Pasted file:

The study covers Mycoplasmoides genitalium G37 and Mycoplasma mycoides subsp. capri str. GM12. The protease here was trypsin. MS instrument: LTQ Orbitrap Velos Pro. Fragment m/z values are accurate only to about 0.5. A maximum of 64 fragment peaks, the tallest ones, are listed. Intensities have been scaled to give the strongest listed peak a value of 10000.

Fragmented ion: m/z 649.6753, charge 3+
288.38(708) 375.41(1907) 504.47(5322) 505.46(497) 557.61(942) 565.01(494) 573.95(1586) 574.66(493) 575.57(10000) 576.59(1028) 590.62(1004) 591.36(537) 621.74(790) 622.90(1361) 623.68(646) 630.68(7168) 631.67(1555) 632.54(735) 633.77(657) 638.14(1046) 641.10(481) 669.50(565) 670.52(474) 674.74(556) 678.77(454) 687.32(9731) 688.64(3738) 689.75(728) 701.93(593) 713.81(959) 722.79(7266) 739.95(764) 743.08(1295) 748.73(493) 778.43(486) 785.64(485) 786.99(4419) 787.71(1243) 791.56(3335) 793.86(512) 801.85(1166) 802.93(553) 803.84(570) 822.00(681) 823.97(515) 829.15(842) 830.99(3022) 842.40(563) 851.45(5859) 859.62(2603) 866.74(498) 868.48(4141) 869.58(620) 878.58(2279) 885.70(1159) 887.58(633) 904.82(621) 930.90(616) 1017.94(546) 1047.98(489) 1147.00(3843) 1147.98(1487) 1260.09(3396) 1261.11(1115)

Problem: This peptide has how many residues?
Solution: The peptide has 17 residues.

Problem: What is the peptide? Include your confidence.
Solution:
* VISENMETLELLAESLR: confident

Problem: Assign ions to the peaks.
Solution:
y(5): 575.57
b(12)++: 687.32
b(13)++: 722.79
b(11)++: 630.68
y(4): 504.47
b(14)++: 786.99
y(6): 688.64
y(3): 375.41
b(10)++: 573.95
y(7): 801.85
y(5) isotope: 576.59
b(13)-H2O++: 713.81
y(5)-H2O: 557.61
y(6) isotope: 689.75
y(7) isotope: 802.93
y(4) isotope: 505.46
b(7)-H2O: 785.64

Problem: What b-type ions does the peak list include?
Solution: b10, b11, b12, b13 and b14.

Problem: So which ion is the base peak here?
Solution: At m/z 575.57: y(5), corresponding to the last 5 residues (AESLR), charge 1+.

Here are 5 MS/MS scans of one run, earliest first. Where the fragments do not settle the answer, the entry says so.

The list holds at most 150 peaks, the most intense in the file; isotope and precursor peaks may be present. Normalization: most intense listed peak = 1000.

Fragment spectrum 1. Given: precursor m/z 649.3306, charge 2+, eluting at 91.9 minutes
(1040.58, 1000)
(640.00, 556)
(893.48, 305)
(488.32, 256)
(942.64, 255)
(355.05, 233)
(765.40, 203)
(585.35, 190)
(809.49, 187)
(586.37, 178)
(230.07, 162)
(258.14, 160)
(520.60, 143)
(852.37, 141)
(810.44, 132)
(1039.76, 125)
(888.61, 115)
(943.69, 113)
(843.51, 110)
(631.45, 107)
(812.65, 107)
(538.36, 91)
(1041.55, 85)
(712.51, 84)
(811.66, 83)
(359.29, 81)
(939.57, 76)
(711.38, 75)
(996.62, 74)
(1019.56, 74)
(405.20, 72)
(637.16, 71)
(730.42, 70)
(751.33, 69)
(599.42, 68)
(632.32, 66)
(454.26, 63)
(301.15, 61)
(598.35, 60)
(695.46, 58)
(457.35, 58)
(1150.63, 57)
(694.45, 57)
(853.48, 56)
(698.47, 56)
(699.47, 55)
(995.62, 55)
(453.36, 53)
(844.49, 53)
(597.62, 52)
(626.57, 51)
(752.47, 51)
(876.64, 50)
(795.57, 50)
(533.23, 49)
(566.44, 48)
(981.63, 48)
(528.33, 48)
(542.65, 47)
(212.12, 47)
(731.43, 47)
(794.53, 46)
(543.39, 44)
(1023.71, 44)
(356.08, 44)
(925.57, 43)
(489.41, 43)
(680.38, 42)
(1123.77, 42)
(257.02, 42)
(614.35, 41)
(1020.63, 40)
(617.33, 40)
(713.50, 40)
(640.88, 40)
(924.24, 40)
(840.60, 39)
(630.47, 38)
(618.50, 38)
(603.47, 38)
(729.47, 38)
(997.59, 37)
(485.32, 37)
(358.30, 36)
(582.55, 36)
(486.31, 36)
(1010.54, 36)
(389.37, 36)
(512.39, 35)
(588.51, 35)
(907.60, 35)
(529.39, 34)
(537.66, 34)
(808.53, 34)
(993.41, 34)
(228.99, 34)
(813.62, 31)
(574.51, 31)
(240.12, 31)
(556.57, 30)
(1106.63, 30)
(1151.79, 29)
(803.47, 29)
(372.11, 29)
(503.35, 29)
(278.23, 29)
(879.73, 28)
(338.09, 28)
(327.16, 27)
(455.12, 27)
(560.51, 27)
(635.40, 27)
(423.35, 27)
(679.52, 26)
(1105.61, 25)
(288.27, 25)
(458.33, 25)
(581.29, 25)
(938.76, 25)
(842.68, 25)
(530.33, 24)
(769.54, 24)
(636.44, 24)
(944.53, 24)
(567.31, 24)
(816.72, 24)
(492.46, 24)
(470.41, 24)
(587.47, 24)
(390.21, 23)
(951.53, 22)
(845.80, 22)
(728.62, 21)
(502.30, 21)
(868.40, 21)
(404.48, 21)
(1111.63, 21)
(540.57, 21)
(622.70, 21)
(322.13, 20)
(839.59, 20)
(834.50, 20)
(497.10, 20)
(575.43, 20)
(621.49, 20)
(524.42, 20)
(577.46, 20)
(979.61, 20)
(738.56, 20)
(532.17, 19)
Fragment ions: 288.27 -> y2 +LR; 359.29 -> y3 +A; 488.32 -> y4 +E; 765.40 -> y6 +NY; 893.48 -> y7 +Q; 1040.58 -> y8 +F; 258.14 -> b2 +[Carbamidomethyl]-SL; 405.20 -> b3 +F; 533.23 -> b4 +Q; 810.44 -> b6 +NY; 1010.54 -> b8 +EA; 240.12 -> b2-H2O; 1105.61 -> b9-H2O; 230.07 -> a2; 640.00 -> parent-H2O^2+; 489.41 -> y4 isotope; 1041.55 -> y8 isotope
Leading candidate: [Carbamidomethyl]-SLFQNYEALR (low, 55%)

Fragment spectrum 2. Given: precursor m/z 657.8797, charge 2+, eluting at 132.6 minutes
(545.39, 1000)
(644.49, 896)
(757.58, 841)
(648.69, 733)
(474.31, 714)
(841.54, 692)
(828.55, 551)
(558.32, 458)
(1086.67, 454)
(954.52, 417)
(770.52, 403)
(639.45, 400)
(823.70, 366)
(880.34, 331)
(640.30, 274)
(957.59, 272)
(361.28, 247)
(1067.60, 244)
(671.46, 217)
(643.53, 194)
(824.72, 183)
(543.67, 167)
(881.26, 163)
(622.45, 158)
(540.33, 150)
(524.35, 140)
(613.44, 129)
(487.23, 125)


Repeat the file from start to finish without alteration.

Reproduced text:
The study covers Mycoplasmoides genitalium G37 and Mycoplasma mycoides subsp. capri str. GM12. The protease here was trypsin. MS instrument: LTQ Orbitrap Velos Pro. Fragment m/z values are accurate only to about 0.5. A maximum of 64 fragment peaks, the tallest ones, are listed. Intensities have been scaled to give the strongest listed peak a value of 10000.

Fragmented ion: m/z 649.6753, charge 3+
288.38(708) 375.41(1907) 504.47(5322) 505.46(497) 557.61(942) 565.01(494) 573.95(1586) 574.66(493) 575.57(10000) 576.59(1028) 590.62(1004) 591.36(537) 621.74(790) 622.90(1361) 623.68(646) 630.68(7168) 631.67(1555) 632.54(735) 633.77(657) 638.14(1046) 641.10(481) 669.50(565) 670.52(474) 674.74(556) 678.77(454) 687.32(9731) 688.64(3738) 689.75(728) 701.93(593) 713.81(959) 722.79(7266) 739.95(764) 743.08(1295) 748.73(493) 778.43(486) 785.64(485) 786.99(4419) 787.71(1243) 791.56(3335) 793.86(512) 801.85(1166) 802.93(553) 803.84(570) 822.00(681) 823.97(515) 829.15(842) 830.99(3022) 842.40(563) 851.45(5859) 859.62(2603) 866.74(498) 868.48(4141) 869.58(620) 878.58(2279) 885.70(1159) 887.58(633) 904.82(621) 930.90(616) 1017.94(546) 1047.98(489) 1147.00(3843) 1147.98(1487) 1260.09(3396) 1261.11(1115)

Problem: This peptide has how many residues?
Solution: The peptide has 17 residues.

Problem: What is the peptide? Include your confidence.
Solution:
* VISENMETLELLAESLR: confident

Problem: Assign ions to the peaks.
Solution:
y(5): 575.57
b(12)++: 687.32
b(13)++: 722.79
b(11)++: 630.68
y(4): 504.47
b(14)++: 786.99
y(6): 688.64
y(3): 375.41
b(10)++: 573.95
y(7): 801.85
y(5) isotope: 576.59
b(13)-H2O++: 713.81
y(5)-H2O: 557.61
y(6) isotope: 689.75
y(7) isotope: 802.93
y(4) isotope: 505.46
b(7)-H2O: 785.64

Problem: What b-type ions does the peak list include?
Solution: b10, b11, b12, b13 and b14.

Problem: So which ion is the base peak here?
Solution: At m/z 575.57: y(5), corresponding to the last 5 residues (AESLR), charge 1+.

Here are 5 MS/MS scans of one run, earliest first. Where the fragments do not settle the answer, the entry says so.

The list holds at most 150 peaks, the most intense in the file; isotope and precursor peaks may be present. Normalization: most intense listed peak = 1000.

Fragment spectrum 1. Given: precursor m/z 649.3306, charge 2+, eluting at 91.9 minutes
(1040.58, 1000)
(640.00, 556)
(893.48, 305)
(488.32, 256)
(942.64, 255)
(355.05, 233)
(765.40, 203)
(585.35, 190)
(809.49, 187)
(586.37, 178)
(230.07, 162)
(258.14, 160)
(520.60, 143)
(852.37, 141)
(810.44, 132)
(1039.76, 125)
(888.61, 115)
(943.69, 113)
(843.51, 110)
(631.45, 107)
(812.65, 107)
(538.36, 91)
(1041.55, 85)
(712.51, 84)
(811.66, 83)
(359.29, 81)
(939.57, 76)
(711.38, 75)
(996.62, 74)
(1019.56, 74)
(405.20, 72)
(637.16, 71)
(730.42, 70)
(751.33, 69)
(599.42, 68)
(632.32, 66)
(454.26, 63)
(301.15, 61)
(598.35, 60)
(695.46, 58)
(457.35, 58)
(1150.63, 57)
(694.45, 57)
(853.48, 56)
(698.47, 56)
(699.47, 55)
(995.62, 55)
(453.36, 53)
(844.49, 53)
(597.62, 52)
(626.57, 51)
(752.47, 51)
(876.64, 50)
(795.57, 50)
(533.23, 49)
(566.44, 48)
(981.63, 48)
(528.33, 48)
(542.65, 47)
(212.12, 47)
(731.43, 47)
(794.53, 46)
(543.39, 44)
(1023.71, 44)
(356.08, 44)
(925.57, 43)
(489.41, 43)
(680.38, 42)
(1123.77, 42)
(257.02, 42)
(614.35, 41)
(1020.63, 40)
(617.33, 40)
(713.50, 40)
(640.88, 40)
(924.24, 40)
(840.60, 39)
(630.47, 38)
(618.50, 38)
(603.47, 38)
(729.47, 38)
(997.59, 37)
(485.32, 37)
(358.30, 36)
(582.55, 36)
(486.31, 36)
(1010.54, 36)
(389.37, 36)
(512.39, 35)
(588.51, 35)
(907.60, 35)
(529.39, 34)
(537.66, 34)
(808.53, 34)
(993.41, 34)
(228.99, 34)
(813.62, 31)
(574.51, 31)
(240.12, 31)
(556.57, 30)
(1106.63, 30)
(1151.79, 29)
(803.47, 29)
(372.11, 29)
(503.35, 29)
(278.23, 29)
(879.73, 28)
(338.09, 28)
(327.16, 27)
(455.12, 27)
(560.51, 27)
(635.40, 27)
(423.35, 27)
(679.52, 26)
(1105.61, 25)
(288.27, 25)
(458.33, 25)
(581.29, 25)
(938.76, 25)
(842.68, 25)
(530.33, 24)
(769.54, 24)
(636.44, 24)
(944.53, 24)
(567.31, 24)
(816.72, 24)
(492.46, 24)
(470.41, 24)
(587.47, 24)
(390.21, 23)
(951.53, 22)
(845.80, 22)
(728.62, 21)
(502.30, 21)
(868.40, 21)
(404.48, 21)
(1111.63, 21)
(540.57, 21)
(622.70, 21)
(322.13, 20)
(839.59, 20)
(834.50, 20)
(497.10, 20)
(575.43, 20)
(621.49, 20)
(524.42, 20)
(577.46, 20)
(979.61, 20)
(738.56, 20)
(532.17, 19)
Fragment ions: 288.27 -> y2 +LR; 359.29 -> y3 +A; 488.32 -> y4 +E; 765.40 -> y6 +NY; 893.48 -> y7 +Q; 1040.58 -> y8 +F; 258.14 -> b2 +[Carbamidomethyl]-SL; 405.20 -> b3 +F; 533.23 -> b4 +Q; 810.44 -> b6 +NY; 1010.54 -> b8 +EA; 240.12 -> b2-H2O; 1105.61 -> b9-H2O; 230.07 -> a2; 640.00 -> parent-H2O^2+; 489.41 -> y4 isotope; 1041.55 -> y8 isotope
Leading candidate: [Carbamidomethyl]-SLFQNYEALR (low, 55%)

Fragment spectrum 2. Given: precursor m/z 657.8797, charge 2+, eluting at 132.6 minutes
(545.39, 1000)
(644.49, 896)
(757.58, 841)
(648.69, 733)
(474.31, 714)
(841.54, 692)
(828.55, 551)
(558.32, 458)
(1086.67, 454)
(954.52, 417)
(770.52, 403)
(639.45, 400)
(823.70, 366)
(880.34, 331)
(640.30, 274)
(957.59, 272)
(361.28, 247)
(1067.60, 244)
(671.46, 217)
(643.53, 194)
(824.72, 183)
(543.67, 167)
(881.26, 163)
(622.45, 158)
(540.33, 150)
(524.35, 140)
(613.44, 129)
(487.23, 125)